Ottawa has renewed a federal order that dictates how much grain must be moved each week by Canada’s largest railway companies.
Federal agriculture minister Gerry Ritz and transport minister Lisa Raitt announced late Nov. 29 that weekly grain volume requirements will remain in place until March 28, 2015.
However, the volume requirements have been reduced from the levels that were previously in place.
Beginning Nov. 30, Canadian National Railway and Canadian Pacific Railway will be required to haul 200,000 to 465,000 tonnes of grain per week or face fines as high as $100,000 per week for non-compliance.
The exact amount that the railways must haul each week will vary depending on the time of year.
According to Ottawa’s plan, both CN and CP must haul:
- 345,000 tonnes per week between Nov. 30 and Dec. 20.
- 200,000 tonnes per week between Dec. 21 and Jan. 3, 2015.
- 325,000 tonnes per week between Jan. 4, 2015 and Feb. 21.
- 345,000 tonnes per week between Feb. 22 and March 21.
- 465,000 tonnes per week between March 22 and March 28.
In addition, the railways will be required to “submit formal winter contingency plans,” which include service plans for producer car loaders and short-line railways for the remainder of the 2014-15 crop year, which ends July 31, 2015.
In an effort to improve transparency in the logistics system, the railways will also be expected to provide information on the number of cars that are spotted on each railway corridor.
That information will include rail car placements at producer car loading sites and short-line railway companies that operate in Western Canada.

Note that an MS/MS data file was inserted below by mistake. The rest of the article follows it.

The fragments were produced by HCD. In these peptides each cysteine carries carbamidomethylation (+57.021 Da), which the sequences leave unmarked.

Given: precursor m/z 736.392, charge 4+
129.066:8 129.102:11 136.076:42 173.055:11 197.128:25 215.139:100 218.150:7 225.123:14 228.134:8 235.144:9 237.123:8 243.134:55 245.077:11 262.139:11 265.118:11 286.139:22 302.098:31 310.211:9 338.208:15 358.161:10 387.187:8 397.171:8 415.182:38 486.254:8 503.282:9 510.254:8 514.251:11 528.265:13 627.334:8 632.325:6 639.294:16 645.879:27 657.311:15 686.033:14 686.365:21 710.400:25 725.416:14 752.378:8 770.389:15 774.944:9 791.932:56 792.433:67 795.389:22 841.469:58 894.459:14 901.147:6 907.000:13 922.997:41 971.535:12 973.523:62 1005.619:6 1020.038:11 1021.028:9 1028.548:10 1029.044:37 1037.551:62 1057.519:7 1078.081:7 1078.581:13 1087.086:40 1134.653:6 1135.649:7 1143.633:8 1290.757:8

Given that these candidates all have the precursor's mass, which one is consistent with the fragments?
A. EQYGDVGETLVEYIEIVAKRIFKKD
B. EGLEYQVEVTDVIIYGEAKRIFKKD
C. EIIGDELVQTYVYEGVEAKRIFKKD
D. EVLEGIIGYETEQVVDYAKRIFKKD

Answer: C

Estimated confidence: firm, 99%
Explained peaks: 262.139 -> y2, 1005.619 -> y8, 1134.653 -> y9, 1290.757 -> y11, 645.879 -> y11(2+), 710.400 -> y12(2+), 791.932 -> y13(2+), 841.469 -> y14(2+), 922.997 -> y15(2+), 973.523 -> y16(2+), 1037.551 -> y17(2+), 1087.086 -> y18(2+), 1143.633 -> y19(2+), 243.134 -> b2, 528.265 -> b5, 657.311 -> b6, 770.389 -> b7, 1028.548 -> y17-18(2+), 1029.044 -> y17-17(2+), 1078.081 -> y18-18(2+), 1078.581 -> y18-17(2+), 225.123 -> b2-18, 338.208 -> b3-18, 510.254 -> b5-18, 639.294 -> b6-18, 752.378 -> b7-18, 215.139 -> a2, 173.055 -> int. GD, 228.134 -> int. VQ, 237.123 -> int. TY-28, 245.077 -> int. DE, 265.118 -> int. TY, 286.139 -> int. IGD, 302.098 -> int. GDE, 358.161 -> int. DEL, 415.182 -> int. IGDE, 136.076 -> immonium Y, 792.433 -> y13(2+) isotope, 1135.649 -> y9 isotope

The information will be supplied to the Western Canadian Grain Monitoring Program, which Quorum Corp. manages for the federal government. CN’s response to Ottawa’s new regulations was consistent with the company’s previous statements.
CN has argued since the weekly volume requirements were first introduced in March 2014 that Ottawa should allow normal commercial relations to dictate the amount of grain that is moved.
“CN believes that normal commercial relationships and a stable regulatory environment are essential for an effective, well-functioning rail transportation marketplace, including that for grain.”
Canadian Pacific said it would continue to move Canadian grain consistent with demand and in compliance with the mandatory minimums.
“It is also important to remember that CP is one link in the global supply chain,” CP officials said. “More than anything, it is market forces that have driven the record volumes of grain that CP has delivered this year and last.”
With a few exceptions, farm groups across Western Canada have favoured the retention of the federal volumes requirements.